I have no financial interest in RadioWorks, but I have been a satisfied customer for some time and I recommend them. Besides, their web site is well laid out and contains a lot of useful information, in addition to detailled specifications and prices for their products. I have also found the people there to be very helpful and friendly on the telephone.
For instance, there are 2 basic types of coax cable in use in amateur operations. Go to the RadioWorks catalog page 62. You will see the 3 types to the left are about 1/4 inch in diameter and the others are about 0.4 inch. If you look at the table below the cable types, you will see that the attenuation per 100 feet for the smaller cables is generally much greater than for the other cables. So the smaller cables are OK for short runs, or for low frequency antennas. I typically use RG-8X for short interconnect cables inside the shack, and for temporary use in the field when the runs are short or the frequency low (as on HF). At higher frequency (such as 2m, or 144 MHz, and higher), the larger cables will always be better.
For instance, if you need 50 feet from your VHF radio to the antenna (make sure to measure the actual length you need, including bends and turns, as you can easily underestimate by 50% if you just measure the straight line distance), the 1/4 inch type cable will loose about 1.85 dB (one half of 3.7 dB) of the power fed to it. That's about one third of your signal, both on transmit and receive. That's too much for most installations as far as I am concerned.
Rule of thumb: 1 dB means you loose 20% of your signal. With 2dB, you loose 36% of your signal and with 3dB of loss, you loose 50% of your signal (that's a whole half). Even worse, with 10 dB, you would loose 90% of your signal, a pretty good dummy load :-)
On the other hand, if you use RadioWorks' SuperCable, you will loose 1.15 dB for 50 feet, which is negligible for all practical purposes. For 50 feet, even RG-213 is OK (1.45 dB loss) at VHF.
If you look at the specs closer, you will see a parameter called Velocity Factor (VF). Typically, the cables with lower VF are more lossy, but that's because they use solid insulation, instead of a low density foam or mostly air (with small spacers to keep the center conductor roughly "centered" inside the outer conductor), so they are also considerably more rugged (such as you can step on them without causing damage). The cables with higher VF are better, from a loss standpoint, but they need to be protected against mechanical abuse. They are also typically much more difficult to deal with when it's time to install connectors, and they have a tendancy to trap water inside if not terminated properly, which will ruin the cable very quickly.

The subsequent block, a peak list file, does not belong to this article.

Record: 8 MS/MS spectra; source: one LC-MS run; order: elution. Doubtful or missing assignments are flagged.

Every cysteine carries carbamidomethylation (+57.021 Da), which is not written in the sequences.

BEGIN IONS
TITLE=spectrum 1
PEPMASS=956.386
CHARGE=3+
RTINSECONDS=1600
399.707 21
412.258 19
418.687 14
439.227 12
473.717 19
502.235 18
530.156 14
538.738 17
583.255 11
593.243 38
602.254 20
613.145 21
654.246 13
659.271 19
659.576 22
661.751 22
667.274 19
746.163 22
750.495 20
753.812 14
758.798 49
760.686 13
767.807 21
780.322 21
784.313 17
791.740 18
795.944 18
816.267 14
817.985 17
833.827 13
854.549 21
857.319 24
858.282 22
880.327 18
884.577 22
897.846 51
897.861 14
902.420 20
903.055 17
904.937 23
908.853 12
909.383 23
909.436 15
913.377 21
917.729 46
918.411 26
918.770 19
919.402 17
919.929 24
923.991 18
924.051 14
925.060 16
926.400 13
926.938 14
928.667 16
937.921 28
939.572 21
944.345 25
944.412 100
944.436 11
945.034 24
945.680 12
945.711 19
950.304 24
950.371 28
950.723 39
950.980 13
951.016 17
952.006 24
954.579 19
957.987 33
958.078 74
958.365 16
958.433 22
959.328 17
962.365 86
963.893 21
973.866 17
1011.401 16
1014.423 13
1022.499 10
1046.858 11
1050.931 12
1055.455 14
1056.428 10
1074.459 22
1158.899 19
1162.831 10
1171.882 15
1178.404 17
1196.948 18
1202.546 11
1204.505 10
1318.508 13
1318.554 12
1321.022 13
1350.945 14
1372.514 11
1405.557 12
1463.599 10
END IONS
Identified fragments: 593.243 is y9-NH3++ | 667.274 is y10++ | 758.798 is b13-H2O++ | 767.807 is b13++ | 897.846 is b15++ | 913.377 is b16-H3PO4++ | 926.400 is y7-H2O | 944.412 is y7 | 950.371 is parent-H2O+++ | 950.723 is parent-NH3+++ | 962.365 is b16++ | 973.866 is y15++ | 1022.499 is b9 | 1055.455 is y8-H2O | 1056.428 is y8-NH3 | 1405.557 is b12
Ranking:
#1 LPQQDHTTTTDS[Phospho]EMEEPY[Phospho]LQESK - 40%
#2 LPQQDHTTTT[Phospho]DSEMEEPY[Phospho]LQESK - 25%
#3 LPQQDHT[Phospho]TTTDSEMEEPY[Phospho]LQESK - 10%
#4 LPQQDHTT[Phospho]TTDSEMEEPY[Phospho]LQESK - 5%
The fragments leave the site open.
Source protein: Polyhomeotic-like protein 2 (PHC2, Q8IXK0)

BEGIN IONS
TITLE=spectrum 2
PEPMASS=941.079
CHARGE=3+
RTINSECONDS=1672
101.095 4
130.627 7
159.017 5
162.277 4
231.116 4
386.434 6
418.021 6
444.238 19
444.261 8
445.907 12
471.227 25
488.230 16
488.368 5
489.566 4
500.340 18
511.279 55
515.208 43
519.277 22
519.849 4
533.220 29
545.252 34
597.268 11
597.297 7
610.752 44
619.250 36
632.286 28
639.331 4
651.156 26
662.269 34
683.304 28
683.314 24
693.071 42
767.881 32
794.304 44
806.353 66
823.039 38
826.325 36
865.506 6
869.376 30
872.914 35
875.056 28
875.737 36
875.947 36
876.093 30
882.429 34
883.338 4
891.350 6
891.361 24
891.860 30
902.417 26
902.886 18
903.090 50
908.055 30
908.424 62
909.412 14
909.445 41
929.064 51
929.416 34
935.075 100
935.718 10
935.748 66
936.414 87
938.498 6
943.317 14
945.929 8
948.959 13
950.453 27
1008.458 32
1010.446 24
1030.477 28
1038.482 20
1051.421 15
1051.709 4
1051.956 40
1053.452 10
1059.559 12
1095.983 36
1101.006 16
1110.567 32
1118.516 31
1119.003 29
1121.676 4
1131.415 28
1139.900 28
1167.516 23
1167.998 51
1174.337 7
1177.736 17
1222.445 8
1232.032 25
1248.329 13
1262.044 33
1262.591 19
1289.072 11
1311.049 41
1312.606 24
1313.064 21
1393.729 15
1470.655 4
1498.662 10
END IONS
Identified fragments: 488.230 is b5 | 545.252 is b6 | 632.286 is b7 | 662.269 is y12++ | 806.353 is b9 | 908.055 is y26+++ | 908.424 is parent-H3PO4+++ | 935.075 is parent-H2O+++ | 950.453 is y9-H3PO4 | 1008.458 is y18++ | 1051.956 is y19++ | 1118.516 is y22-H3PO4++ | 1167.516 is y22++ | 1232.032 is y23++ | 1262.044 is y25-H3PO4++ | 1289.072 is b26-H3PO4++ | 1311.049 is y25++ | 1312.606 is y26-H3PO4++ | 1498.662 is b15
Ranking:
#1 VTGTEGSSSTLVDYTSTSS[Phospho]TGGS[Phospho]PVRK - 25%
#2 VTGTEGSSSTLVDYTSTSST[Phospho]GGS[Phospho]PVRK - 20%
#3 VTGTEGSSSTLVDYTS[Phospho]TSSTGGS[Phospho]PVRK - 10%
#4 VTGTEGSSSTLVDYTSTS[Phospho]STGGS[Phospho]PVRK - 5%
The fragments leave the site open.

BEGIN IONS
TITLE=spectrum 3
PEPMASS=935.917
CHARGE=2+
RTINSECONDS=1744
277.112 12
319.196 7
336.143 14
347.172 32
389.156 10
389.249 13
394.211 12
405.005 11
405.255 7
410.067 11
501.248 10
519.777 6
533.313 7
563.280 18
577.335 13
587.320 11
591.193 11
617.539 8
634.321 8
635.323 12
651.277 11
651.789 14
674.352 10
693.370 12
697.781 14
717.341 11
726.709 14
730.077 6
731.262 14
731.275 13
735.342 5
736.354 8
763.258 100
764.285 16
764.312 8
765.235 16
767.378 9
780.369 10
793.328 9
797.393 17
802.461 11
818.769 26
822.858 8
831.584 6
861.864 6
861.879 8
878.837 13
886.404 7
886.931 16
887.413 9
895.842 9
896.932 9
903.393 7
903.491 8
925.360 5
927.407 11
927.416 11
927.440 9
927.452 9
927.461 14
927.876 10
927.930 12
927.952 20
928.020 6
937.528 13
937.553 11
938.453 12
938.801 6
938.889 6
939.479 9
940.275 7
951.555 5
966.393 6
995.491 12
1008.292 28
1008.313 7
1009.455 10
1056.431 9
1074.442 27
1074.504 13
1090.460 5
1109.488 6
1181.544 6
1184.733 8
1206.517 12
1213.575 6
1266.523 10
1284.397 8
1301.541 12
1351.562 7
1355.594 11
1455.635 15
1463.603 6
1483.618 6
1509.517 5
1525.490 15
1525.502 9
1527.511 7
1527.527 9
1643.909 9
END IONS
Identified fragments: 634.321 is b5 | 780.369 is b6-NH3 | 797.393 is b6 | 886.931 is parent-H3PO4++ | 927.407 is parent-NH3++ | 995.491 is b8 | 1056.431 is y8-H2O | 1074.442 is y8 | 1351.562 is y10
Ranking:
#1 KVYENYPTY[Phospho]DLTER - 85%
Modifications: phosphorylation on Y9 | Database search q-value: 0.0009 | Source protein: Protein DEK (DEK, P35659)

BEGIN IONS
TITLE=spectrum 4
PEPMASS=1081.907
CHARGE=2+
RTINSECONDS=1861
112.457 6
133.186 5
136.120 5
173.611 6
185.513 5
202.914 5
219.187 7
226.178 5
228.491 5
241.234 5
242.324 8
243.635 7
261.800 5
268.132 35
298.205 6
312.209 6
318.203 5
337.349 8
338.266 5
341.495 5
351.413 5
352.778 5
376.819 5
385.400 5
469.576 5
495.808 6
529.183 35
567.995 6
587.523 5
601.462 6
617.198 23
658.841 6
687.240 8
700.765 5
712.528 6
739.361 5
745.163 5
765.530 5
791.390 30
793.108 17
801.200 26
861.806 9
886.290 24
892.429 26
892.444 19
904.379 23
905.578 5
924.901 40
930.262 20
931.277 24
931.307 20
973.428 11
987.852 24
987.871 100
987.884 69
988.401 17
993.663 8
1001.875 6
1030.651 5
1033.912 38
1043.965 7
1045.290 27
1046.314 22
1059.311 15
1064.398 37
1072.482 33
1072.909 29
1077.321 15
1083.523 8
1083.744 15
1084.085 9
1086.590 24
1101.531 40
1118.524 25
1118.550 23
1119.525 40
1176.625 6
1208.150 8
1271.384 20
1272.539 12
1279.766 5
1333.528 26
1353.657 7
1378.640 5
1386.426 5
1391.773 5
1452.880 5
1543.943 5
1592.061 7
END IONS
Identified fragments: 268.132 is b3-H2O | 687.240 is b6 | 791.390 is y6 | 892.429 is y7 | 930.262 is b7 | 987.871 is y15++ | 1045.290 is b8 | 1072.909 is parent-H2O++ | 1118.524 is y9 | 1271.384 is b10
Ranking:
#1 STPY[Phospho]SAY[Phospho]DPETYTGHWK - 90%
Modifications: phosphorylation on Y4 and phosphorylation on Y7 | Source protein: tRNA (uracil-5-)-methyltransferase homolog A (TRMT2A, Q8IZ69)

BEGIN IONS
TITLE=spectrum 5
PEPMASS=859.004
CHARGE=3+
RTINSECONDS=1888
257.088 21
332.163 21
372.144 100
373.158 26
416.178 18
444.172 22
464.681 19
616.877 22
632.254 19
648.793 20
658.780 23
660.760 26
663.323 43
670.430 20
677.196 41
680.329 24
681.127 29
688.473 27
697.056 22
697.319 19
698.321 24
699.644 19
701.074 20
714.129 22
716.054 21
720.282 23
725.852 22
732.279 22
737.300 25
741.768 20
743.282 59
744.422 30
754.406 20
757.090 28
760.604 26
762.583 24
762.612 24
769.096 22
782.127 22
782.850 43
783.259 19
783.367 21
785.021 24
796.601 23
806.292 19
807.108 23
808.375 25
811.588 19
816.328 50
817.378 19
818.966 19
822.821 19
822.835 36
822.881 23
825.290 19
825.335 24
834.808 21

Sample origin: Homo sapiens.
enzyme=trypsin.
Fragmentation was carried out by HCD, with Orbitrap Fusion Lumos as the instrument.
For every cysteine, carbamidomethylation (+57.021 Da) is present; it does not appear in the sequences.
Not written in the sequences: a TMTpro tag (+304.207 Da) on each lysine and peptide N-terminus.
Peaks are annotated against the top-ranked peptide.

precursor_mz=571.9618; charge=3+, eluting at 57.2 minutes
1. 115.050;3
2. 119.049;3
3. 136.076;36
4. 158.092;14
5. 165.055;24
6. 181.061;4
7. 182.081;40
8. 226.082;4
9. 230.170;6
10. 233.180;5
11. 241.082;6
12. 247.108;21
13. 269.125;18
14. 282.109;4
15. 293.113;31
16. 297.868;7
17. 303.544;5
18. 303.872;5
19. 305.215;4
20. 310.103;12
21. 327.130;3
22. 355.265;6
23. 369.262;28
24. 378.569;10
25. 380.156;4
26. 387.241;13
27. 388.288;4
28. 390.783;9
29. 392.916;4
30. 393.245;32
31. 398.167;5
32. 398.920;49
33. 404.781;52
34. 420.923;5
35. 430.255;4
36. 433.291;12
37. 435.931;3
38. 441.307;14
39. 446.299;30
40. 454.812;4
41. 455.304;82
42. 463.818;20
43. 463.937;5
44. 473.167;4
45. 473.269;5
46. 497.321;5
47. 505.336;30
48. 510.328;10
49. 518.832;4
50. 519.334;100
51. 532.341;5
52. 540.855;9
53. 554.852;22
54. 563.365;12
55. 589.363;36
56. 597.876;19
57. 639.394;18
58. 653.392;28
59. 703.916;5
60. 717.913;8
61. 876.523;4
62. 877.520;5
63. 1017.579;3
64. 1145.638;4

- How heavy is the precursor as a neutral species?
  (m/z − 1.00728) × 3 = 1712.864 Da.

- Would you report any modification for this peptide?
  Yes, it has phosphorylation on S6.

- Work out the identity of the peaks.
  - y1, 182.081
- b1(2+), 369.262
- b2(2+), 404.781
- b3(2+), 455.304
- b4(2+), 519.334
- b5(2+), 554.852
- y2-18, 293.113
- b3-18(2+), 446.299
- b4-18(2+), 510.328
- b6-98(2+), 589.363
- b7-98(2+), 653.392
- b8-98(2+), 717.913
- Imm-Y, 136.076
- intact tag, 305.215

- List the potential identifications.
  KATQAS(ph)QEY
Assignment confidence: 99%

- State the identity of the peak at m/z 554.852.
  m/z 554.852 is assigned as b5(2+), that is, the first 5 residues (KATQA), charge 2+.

Another fine point of the spec are the shields. The number in the table represents how much of the cable is covered by the shield. For instance, cable with one 95% shield means that the shield covers 95% of the cable surface. That means that signals can get in and out of the cable though that 5%, and that increases the loss. High quality cable has two shields, with one being rated 100% because it usually is a foil that completely covers the insulation inside the cable, while an outside braid gives the cable better power handling.
Connector styles will vary also. For 1/4 inch cable, you can use BNC connectors, which are very convenient (they are small and easy to connect/disconnect). You can also use PL-259/SO-239 sets, with the proper adapters. Most mobile and fixed radios use these larger types of connectors, while most HTs use BNC (newer, very small HTs also use SMA).
For short cable runs at home, I use crimp type BNC connectors with RG-8X cable. The center pin is soldered, but the braid is held to the connector body with a crimped ferrule. They are a good compromise between cost, performance and ease of installation. You need to have the right crimp tool, which you will amortize quickly as you will find it easy to make just the right cables you need.
It is best to buy the connectors and cable from the same place at the same time to make sure they are made for each other. Different vendors often have slightly different dimensions for what seems like the same product, so interoperability is not guaranteed.
BNC connectors are not recommended for outdoor use, but even PL-259/SO-239 need to be protected from the rain or else the rain will get inside the connector (bad) or even inside the cable (very very bad).